Toshitaka Sekine ワーキングペーパー一覧に戻る

  • Going Cashless: Evidence from Japan’s Point Reward Program

    Abstract

    In October 2019, the Japanese government started a unique program that offered points (discounts) for cashless payments. Using credit card transaction data, we compare credit card usage at restaurants that participated in this program and those that did not. Our main findings are as follows. First, the number of card users was 9- 12 percent higher in participating than in non-participating restaurants. Second, the positive impact of the program on the number of card users persisted even after the program ended in June 2020, indicating that the program had a lasting effect to promote cashless payments. Third, the impact of the program was significantly larger at restaurants that started accepting credit cards more recently, since the share of cash users at those restaurants was larger just before the program started. Finally, two-thirds of the difference between participating and non-participating restaurants disappeared during the first surge of COVID-19 in April 2020, suggesting that customers switched from cash to cashless payments to reduce the risk of infection both at participating and non-participating restaurants, but the extent to which customers switched was larger at non-participating restaurants with a larger share of cash users just before the pandemic.

     

    Introduction

    The share of payments using cashless methods is much lower in Japan than many other countries. BIS statistics, for example, show that total payments via cashless means such as credit cards, debit cards, and e-money in Japan amounted to 74 trillion yen or 24 percent of household final consumption expenditure in 2018. This percentage is considerably lower than the 40 percent or more in other developed countries such as the United States, the United Kingdom, and Singapore. The social cost of relying on cash payments is substantial. For instance, using data for several European countries, Schmiedel et al. (2012) show that the unit cost of cash payments is higher than that of debit card payments. In addition, Rogoff (2015) argues that cash makes transactions anonymous, which potentially facilitates underground or illegal activities and leads to law-enforcement costs.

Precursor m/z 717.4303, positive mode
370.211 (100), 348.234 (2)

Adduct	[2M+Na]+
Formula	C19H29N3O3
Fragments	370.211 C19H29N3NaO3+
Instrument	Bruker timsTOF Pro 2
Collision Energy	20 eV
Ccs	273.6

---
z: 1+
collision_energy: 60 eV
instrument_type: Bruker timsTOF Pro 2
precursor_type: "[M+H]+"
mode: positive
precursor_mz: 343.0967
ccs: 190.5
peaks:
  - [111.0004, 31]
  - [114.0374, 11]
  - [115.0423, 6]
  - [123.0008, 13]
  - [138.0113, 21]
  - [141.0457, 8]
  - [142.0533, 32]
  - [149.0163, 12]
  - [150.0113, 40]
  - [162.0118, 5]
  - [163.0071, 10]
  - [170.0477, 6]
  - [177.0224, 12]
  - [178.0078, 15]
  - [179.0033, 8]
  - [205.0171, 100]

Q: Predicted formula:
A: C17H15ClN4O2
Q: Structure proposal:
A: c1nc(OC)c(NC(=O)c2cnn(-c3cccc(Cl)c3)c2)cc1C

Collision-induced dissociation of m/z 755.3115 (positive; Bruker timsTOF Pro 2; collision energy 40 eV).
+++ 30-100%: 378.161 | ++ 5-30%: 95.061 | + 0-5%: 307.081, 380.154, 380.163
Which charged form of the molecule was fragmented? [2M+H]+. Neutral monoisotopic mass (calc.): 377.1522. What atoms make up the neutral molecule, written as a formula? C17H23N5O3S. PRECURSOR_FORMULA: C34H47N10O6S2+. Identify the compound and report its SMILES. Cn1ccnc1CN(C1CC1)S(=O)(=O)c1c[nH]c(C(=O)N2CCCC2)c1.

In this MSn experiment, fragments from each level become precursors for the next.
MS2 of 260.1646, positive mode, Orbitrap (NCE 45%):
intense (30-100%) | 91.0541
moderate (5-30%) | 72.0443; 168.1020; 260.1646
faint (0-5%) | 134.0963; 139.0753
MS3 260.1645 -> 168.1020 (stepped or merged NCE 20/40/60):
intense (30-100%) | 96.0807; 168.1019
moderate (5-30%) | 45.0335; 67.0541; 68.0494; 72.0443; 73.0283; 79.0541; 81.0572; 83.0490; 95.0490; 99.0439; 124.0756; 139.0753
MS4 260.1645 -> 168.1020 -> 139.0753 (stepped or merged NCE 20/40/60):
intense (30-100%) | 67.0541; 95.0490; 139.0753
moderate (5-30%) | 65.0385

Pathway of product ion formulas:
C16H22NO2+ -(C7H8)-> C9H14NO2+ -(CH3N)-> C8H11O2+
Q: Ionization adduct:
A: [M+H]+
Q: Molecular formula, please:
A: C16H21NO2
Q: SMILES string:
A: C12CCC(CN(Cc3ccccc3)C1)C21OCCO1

WP036

  • Chronic Deflation in Japan

    Abstract

    Japan has suffered from long-lasting but mild deflation since the latter half of the 1990s. Estimates of a standard Phillips curve indicate that a decline in inflation expectations, the negative output gap, and other factors such as a decline in import prices and a higher exchange rate, all account for some of this development. These factors, in turn, reflect various underlying structural features of the economy. This paper examines a long list of these structural features that may explain Japan's chronic deflation, including the zero-lower bound on the nominal interest rate, public attitudes toward the price level, central bank communication, weaker growth expectations coupled with declining potential growth or the lower natural rate of interest, risk averse banking behavior, deregulation, and the rise of emerging economies.

    Introduction

    Why have price developments in Japan been so weak for such a long time? What can leading-edge economic theory and research tell us about the possible causes behind these developments? Despite the obvious policy importance of these questions, there has been no consensus among practitioners nor in academia. This paper is an attempt to shed some light on these issues by relying on recent works on the subject in the literature.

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